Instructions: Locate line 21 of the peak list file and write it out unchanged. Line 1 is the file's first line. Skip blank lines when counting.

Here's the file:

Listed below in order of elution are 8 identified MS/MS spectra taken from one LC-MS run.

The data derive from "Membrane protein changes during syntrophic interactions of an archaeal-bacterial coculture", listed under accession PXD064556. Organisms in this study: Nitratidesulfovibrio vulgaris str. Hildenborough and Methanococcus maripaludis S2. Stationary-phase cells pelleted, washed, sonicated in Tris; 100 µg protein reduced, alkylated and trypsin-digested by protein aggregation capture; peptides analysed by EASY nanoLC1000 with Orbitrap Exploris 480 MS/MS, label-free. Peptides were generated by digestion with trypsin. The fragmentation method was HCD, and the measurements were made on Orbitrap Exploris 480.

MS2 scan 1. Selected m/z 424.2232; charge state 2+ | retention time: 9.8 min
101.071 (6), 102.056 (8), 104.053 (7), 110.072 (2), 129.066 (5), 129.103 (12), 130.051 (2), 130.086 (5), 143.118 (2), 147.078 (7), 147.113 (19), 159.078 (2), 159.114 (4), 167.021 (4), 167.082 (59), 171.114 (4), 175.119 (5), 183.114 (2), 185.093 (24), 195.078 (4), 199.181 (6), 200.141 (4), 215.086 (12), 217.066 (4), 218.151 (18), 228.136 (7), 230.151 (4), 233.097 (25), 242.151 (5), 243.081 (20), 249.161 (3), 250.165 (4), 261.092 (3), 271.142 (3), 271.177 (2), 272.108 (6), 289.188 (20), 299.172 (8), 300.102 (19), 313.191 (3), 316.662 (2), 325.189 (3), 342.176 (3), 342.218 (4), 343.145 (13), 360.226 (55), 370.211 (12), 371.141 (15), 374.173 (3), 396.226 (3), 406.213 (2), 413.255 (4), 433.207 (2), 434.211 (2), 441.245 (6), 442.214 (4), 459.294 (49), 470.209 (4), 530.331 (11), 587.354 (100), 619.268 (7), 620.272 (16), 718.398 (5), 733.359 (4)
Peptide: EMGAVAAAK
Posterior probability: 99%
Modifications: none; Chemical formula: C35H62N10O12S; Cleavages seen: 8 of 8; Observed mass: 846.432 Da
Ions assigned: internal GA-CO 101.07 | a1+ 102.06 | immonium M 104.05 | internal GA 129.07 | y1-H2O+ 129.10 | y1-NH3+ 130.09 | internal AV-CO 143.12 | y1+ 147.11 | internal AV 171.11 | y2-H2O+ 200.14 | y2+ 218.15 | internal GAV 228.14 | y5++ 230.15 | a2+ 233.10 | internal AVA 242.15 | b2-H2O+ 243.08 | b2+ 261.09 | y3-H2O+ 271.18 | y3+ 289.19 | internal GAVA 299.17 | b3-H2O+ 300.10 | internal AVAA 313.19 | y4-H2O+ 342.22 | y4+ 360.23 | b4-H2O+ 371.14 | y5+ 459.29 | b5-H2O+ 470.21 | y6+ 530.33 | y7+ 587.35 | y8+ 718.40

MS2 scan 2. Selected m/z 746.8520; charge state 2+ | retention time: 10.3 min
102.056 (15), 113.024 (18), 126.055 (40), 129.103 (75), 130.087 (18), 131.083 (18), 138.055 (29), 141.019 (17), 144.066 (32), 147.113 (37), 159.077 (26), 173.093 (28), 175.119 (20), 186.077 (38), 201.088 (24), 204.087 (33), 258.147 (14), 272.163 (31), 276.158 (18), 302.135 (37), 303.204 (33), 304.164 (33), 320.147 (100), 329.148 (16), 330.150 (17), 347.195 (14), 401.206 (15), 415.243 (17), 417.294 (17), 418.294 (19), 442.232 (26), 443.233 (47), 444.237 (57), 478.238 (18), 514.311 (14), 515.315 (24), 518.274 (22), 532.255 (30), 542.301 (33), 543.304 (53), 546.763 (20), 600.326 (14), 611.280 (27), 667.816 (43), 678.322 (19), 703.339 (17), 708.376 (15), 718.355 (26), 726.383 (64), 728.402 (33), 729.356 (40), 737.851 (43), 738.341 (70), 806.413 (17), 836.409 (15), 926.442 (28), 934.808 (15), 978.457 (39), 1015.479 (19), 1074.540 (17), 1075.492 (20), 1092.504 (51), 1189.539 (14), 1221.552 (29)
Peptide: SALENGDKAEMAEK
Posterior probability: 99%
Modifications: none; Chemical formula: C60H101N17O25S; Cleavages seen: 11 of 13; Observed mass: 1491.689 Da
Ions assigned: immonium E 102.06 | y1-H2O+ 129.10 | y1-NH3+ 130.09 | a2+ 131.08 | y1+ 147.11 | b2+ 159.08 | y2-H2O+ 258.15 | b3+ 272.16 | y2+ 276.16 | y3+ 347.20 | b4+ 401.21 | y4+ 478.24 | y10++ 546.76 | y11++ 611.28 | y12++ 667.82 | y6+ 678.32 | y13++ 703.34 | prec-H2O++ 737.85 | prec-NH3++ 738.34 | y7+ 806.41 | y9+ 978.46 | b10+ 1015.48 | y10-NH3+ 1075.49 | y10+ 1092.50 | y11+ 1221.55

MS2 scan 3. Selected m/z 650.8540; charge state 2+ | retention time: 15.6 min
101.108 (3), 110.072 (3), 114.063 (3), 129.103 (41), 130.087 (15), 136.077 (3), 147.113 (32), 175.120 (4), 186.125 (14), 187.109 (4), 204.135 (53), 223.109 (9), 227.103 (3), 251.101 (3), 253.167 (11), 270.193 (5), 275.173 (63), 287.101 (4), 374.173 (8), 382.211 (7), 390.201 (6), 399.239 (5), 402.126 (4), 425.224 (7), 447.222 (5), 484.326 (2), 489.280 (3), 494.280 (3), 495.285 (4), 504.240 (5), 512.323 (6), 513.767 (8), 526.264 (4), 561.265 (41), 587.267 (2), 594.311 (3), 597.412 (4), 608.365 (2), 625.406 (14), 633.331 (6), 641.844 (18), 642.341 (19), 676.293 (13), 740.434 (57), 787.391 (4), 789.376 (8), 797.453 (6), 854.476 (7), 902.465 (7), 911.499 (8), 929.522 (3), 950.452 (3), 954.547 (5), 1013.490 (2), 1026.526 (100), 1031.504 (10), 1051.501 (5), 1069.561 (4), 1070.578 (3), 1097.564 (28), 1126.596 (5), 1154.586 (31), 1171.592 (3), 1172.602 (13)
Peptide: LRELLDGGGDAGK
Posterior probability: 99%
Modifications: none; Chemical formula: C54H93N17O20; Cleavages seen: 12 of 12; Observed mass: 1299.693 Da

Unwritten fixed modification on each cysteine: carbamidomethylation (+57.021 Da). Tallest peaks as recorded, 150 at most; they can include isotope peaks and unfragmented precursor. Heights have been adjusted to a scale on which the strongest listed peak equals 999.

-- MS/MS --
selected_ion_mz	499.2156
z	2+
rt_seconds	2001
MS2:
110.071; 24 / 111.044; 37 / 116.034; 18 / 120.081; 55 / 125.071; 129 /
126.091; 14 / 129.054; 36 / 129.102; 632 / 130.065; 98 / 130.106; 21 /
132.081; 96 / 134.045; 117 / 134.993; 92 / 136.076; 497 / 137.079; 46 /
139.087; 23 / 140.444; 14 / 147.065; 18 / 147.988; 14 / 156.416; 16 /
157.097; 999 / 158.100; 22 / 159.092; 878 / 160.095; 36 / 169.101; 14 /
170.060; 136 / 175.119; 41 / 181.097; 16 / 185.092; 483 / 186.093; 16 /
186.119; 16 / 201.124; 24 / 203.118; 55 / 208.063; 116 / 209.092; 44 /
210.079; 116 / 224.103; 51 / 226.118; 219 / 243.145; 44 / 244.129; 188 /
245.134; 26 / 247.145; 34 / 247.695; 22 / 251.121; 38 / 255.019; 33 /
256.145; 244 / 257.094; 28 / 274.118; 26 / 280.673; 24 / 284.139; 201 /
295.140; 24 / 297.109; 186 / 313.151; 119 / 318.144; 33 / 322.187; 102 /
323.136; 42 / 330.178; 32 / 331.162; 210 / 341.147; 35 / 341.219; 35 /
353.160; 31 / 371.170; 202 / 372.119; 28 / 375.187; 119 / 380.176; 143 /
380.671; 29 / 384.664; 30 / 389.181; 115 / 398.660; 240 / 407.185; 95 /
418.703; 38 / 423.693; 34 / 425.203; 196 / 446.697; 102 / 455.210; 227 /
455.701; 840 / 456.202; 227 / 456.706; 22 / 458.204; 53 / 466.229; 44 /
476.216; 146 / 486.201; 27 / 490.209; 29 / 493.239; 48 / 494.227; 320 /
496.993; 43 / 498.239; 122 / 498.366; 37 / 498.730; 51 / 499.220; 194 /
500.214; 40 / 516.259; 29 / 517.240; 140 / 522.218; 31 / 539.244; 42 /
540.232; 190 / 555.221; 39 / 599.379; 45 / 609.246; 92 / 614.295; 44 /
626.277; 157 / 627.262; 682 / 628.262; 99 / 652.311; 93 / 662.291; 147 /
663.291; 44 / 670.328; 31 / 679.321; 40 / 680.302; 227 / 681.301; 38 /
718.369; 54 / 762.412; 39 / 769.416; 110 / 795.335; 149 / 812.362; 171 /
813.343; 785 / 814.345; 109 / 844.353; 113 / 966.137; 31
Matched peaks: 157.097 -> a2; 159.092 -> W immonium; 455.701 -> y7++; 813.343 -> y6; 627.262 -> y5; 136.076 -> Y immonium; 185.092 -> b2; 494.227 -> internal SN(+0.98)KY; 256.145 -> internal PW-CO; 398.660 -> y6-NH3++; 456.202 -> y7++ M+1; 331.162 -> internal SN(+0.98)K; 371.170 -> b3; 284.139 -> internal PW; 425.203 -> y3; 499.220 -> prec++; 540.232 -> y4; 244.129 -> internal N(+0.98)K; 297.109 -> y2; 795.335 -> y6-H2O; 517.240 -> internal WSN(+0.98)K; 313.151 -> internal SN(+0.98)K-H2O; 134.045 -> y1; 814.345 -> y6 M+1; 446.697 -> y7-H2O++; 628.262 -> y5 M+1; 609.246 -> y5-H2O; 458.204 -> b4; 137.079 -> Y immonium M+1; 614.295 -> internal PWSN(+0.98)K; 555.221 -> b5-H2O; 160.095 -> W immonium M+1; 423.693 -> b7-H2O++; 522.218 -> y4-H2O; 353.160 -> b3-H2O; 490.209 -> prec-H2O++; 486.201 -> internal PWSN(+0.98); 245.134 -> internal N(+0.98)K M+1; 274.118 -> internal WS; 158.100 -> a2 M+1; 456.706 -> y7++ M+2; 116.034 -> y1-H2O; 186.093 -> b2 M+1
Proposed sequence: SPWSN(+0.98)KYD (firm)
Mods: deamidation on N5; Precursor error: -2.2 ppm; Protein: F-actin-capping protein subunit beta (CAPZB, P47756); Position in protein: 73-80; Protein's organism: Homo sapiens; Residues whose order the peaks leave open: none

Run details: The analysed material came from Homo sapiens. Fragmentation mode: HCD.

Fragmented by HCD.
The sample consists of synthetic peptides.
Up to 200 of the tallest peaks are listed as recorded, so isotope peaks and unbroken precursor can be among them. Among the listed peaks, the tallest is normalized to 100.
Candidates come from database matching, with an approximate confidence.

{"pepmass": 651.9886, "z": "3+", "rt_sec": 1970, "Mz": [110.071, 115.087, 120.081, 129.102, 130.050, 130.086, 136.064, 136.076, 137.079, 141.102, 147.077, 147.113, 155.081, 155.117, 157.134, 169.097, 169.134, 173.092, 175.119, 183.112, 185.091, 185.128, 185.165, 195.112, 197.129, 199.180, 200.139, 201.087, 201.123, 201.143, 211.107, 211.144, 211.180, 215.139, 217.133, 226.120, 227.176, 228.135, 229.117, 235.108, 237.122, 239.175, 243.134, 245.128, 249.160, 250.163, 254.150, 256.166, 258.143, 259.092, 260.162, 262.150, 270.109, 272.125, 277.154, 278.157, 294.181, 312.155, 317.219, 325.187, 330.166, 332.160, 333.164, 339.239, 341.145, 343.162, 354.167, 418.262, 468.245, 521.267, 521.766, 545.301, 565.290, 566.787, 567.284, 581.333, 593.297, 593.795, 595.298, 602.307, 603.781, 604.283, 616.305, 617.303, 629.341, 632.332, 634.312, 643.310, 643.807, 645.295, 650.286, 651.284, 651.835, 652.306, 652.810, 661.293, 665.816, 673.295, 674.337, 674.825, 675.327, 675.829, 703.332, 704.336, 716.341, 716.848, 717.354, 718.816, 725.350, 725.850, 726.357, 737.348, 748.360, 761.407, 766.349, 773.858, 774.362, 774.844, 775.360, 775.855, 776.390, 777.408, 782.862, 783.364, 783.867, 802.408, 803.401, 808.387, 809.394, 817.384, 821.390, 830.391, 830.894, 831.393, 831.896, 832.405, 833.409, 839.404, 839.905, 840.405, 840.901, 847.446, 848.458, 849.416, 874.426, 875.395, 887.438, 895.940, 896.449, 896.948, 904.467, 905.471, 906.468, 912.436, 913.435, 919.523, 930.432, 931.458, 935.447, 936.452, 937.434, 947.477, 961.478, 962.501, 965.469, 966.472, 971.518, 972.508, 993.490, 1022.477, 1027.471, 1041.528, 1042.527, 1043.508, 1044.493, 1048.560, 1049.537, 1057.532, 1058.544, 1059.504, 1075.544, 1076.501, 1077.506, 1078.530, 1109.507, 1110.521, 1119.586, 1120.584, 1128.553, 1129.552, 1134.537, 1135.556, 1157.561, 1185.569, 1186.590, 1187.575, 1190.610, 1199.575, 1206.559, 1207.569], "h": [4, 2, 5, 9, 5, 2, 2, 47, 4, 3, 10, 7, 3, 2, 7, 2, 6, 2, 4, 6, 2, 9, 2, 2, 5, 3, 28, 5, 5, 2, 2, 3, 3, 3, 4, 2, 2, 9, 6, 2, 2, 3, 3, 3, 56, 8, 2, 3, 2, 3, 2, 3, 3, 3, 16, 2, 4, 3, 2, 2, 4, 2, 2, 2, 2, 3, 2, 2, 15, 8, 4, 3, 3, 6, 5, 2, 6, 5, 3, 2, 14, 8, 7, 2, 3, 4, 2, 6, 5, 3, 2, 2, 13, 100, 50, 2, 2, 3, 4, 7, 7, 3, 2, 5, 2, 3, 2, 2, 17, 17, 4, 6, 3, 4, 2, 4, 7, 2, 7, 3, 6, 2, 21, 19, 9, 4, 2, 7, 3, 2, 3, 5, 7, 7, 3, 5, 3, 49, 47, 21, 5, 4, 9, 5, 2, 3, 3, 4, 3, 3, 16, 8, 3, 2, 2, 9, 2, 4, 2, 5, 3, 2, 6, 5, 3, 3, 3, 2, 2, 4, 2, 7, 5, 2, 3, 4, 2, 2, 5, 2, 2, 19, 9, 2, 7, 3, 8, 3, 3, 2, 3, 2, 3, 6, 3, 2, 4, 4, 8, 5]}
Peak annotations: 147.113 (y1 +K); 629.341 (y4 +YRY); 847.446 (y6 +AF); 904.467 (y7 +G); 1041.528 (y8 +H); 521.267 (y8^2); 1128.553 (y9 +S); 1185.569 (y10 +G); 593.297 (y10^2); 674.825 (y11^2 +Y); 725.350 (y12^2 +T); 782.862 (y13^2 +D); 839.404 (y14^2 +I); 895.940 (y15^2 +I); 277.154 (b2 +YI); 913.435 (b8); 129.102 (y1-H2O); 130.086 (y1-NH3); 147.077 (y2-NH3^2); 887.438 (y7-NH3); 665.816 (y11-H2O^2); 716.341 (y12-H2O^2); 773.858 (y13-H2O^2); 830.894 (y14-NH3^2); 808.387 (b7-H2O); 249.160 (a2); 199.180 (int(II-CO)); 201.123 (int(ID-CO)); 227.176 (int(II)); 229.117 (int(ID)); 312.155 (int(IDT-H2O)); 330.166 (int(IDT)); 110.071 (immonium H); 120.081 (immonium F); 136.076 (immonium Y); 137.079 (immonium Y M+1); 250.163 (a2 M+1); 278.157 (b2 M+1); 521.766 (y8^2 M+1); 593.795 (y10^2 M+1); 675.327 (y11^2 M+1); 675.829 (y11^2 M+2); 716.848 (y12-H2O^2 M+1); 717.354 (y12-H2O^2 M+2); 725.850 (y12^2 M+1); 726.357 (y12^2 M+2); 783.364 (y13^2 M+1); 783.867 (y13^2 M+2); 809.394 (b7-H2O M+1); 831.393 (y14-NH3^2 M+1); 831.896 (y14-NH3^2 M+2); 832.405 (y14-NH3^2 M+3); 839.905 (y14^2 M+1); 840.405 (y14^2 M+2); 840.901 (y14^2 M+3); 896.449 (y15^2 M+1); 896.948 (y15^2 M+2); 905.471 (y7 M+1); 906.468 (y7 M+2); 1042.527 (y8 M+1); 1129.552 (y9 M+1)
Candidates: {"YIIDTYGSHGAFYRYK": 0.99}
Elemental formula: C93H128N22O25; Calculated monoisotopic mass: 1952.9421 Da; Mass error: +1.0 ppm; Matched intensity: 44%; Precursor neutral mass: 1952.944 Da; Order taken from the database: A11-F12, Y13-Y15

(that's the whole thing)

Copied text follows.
-- MS/MS --